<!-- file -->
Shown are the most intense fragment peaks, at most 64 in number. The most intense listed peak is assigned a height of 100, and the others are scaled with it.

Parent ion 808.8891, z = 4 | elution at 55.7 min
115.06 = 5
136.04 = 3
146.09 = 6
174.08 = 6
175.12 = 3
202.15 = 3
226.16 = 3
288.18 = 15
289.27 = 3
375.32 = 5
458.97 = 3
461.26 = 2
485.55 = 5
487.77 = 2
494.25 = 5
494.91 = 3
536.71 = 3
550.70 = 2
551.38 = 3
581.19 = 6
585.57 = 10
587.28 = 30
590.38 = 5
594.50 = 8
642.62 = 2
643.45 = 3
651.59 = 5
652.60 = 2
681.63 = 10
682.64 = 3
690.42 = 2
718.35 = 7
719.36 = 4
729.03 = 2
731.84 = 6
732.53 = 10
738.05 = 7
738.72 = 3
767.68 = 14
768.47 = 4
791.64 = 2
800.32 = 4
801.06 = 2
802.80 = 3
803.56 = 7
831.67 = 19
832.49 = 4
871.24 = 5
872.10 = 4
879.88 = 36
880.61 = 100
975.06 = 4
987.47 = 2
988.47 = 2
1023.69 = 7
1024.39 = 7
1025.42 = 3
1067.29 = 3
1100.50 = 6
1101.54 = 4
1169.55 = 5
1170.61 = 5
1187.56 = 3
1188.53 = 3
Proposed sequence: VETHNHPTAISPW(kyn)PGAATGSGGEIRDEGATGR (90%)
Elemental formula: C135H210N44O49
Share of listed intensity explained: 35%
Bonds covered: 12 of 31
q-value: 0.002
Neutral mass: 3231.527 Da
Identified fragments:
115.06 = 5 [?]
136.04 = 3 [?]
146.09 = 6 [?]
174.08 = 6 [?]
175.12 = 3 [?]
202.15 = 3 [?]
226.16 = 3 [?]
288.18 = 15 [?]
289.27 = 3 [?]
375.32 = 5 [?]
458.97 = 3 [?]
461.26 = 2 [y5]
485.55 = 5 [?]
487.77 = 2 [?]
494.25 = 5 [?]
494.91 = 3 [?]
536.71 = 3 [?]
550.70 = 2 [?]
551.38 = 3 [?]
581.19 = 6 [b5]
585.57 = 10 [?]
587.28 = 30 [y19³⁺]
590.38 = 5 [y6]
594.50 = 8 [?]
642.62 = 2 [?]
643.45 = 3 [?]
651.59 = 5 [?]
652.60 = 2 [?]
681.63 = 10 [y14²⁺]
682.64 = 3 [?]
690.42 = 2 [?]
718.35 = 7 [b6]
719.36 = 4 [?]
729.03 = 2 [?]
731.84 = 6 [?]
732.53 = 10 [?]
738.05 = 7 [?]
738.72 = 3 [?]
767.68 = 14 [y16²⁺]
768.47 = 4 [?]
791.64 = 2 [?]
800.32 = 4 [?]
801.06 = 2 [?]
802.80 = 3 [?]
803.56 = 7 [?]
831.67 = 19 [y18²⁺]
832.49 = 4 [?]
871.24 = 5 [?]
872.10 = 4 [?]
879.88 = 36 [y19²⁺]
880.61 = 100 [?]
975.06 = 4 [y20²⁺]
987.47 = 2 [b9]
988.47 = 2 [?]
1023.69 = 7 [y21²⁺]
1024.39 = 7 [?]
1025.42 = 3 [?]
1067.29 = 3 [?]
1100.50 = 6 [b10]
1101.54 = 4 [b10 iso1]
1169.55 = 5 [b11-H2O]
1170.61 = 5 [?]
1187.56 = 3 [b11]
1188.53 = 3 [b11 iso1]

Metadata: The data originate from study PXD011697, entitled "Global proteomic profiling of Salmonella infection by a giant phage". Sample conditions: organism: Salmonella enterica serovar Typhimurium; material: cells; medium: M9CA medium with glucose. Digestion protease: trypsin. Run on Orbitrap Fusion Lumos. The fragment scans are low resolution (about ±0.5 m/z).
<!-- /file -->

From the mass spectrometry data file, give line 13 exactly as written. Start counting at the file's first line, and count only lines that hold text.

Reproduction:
458.97 = 3